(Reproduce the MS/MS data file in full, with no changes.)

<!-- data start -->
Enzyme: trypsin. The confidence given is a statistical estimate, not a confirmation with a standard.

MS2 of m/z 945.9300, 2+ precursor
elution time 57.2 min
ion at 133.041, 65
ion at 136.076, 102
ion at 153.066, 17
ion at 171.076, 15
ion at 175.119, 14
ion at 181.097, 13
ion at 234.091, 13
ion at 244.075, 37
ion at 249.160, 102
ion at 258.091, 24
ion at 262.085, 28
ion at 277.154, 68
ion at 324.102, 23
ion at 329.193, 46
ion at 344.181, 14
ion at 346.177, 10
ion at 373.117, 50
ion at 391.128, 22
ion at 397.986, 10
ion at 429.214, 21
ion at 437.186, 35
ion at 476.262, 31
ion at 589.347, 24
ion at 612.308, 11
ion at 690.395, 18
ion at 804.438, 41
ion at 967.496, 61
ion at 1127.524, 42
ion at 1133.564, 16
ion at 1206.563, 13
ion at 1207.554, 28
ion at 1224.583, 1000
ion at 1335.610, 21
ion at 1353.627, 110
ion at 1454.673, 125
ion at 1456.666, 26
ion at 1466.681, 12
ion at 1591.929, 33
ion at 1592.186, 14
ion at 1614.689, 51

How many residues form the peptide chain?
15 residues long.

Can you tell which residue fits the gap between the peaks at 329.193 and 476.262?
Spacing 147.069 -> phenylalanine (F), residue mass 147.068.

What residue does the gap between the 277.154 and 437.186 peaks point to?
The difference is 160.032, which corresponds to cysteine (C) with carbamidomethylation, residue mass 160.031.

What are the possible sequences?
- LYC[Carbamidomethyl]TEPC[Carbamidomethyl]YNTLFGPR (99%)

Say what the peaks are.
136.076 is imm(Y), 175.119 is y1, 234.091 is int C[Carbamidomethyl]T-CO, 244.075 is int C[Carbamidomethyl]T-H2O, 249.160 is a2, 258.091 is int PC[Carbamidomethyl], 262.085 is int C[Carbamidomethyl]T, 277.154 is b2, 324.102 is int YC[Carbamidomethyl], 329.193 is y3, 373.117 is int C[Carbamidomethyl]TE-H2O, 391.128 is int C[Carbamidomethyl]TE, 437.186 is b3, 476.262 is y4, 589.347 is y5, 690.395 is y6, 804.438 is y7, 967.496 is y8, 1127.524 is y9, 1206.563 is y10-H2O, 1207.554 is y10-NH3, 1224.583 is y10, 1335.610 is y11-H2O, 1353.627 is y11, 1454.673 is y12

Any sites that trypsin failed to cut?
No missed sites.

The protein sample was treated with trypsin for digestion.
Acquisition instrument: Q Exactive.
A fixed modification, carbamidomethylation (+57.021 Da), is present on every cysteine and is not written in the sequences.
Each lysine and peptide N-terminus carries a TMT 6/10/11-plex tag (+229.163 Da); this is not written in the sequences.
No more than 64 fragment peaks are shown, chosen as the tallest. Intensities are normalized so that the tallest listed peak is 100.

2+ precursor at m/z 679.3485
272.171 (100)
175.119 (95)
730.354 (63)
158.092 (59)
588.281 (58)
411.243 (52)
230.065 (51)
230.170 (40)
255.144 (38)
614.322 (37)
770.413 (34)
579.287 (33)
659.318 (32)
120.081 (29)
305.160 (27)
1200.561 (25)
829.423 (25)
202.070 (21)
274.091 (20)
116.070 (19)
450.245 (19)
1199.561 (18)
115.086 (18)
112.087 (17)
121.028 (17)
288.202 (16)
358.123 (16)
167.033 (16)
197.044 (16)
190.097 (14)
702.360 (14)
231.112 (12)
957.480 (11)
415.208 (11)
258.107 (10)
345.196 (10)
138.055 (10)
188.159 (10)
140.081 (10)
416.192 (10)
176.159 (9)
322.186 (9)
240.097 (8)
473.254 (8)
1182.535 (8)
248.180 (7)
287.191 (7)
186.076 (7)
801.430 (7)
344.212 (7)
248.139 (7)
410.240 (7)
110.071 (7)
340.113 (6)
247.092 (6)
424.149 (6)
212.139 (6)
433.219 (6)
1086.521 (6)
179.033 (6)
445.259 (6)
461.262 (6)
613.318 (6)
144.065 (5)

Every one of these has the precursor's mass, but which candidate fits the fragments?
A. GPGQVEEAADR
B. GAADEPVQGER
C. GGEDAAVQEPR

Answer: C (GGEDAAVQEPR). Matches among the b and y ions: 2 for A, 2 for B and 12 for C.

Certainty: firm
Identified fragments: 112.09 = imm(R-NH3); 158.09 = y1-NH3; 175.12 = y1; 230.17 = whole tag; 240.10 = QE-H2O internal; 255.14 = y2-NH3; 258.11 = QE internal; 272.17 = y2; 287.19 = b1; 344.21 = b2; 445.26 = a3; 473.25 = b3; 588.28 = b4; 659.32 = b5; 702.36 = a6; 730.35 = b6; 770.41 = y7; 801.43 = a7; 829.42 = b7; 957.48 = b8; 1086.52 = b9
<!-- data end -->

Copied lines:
Enzyme: trypsin. The confidence given is a statistical estimate, not a confirmation with a standard.

MS2 of m/z 945.9300, 2+ precursor
elution time 57.2 min
ion at 133.041, 65
ion at 136.076, 102
ion at 153.066, 17
ion at 171.076, 15
ion at 175.119, 14
ion at 181.097, 13
ion at 234.091, 13
ion at 244.075, 37
ion at 249.160, 102
ion at 258.091, 24
ion at 262.085, 28
ion at 277.154, 68
ion at 324.102, 23
ion at 329.193, 46
ion at 344.181, 14
ion at 346.177, 10
ion at 373.117, 50
ion at 391.128, 22
ion at 397.986, 10
ion at 429.214, 21
ion at 437.186, 35
ion at 476.262, 31
ion at 589.347, 24
ion at 612.308, 11
ion at 690.395, 18
ion at 804.438, 41
ion at 967.496, 61
ion at 1127.524, 42
ion at 1133.564, 16
ion at 1206.563, 13
ion at 1207.554, 28
ion at 1224.583, 1000
ion at 1335.610, 21
ion at 1353.627, 110
ion at 1454.673, 125
ion at 1456.666, 26
ion at 1466.681, 12
ion at 1591.929, 33
ion at 1592.186, 14
ion at 1614.689, 51

How many residues form the peptide chain?
15 residues long.

Can you tell which residue fits the gap between the peaks at 329.193 and 476.262?
Spacing 147.069 -> phenylalanine (F), residue mass 147.068.

What residue does the gap between the 277.154 and 437.186 peaks point to?
The difference is 160.032, which corresponds to cysteine (C) with carbamidomethylation, residue mass 160.031.

What are the possible sequences?
- LYC[Carbamidomethyl]TEPC[Carbamidomethyl]YNTLFGPR (99%)

Say what the peaks are.
136.076 is imm(Y), 175.119 is y1, 234.091 is int C[Carbamidomethyl]T-CO, 244.075 is int C[Carbamidomethyl]T-H2O, 249.160 is a2, 258.091 is int PC[Carbamidomethyl], 262.085 is int C[Carbamidomethyl]T, 277.154 is b2, 324.102 is int YC[Carbamidomethyl], 329.193 is y3, 373.117 is int C[Carbamidomethyl]TE-H2O, 391.128 is int C[Carbamidomethyl]TE, 437.186 is b3, 476.262 is y4, 589.347 is y5, 690.395 is y6, 804.438 is y7, 967.496 is y8, 1127.524 is y9, 1206.563 is y10-H2O, 1207.554 is y10-NH3, 1224.583 is y10, 1335.610 is y11-H2O, 1353.627 is y11, 1454.673 is y12

Any sites that trypsin failed to cut?
No missed sites.

The protein sample was treated with trypsin for digestion.
Acquisition instrument: Q Exactive.
A fixed modification, carbamidomethylation (+57.021 Da), is present on every cysteine and is not written in the sequences.
Each lysine and peptide N-terminus carries a TMT 6/10/11-plex tag (+229.163 Da); this is not written in the sequences.
No more than 64 fragment peaks are shown, chosen as the tallest. Intensities are normalized so that the tallest listed peak is 100.

2+ precursor at m/z 679.3485
272.171 (100)
175.119 (95)
730.354 (63)
158.092 (59)
588.281 (58)
411.243 (52)
230.065 (51)
230.170 (40)
255.144 (38)
614.322 (37)
770.413 (34)
579.287 (33)
659.318 (32)
120.081 (29)
305.160 (27)
1200.561 (25)
829.423 (25)
202.070 (21)
274.091 (20)
116.070 (19)
450.245 (19)
1199.561 (18)
115.086 (18)
112.087 (17)
121.028 (17)
288.202 (16)
358.123 (16)
167.033 (16)
197.044 (16)
190.097 (14)
702.360 (14)
231.112 (12)
957.480 (11)
415.208 (11)
258.107 (10)
345.196 (10)
138.055 (10)
188.159 (10)
140.081 (10)
416.192 (10)
176.159 (9)
322.186 (9)
240.097 (8)
473.254 (8)
1182.535 (8)
248.180 (7)
287.191 (7)
186.076 (7)
801.430 (7)
344.212 (7)
248.139 (7)
410.240 (7)
110.071 (7)
340.113 (6)
247.092 (6)
424.149 (6)
212.139 (6)
433.219 (6)
1086.521 (6)
179.033 (6)
445.259 (6)
461.262 (6)
613.318 (6)
144.065 (5)

Every one of these has the precursor's mass, but which candidate fits the fragments?
A. GPGQVEEAADR
B. GAADEPVQGER
C. GGEDAAVQEPR

Answer: C (GGEDAAVQEPR). Matches among the b and y ions: 2 for A, 2 for B and 12 for C.

Certainty: firm
Identified fragments: 112.09 = imm(R-NH3); 158.09 = y1-NH3; 175.12 = y1; 230.17 = whole tag; 240.10 = QE-H2O internal; 255.14 = y2-NH3; 258.11 = QE internal; 272.17 = y2; 287.19 = b1; 344.21 = b2; 445.26 = a3; 473.25 = b3; 588.28 = b4; 659.32 = b5; 702.36 = a6; 730.35 = b6; 770.41 = y7; 801.43 = a7; 829.42 = b7; 957.48 = b8; 1086.52 = b9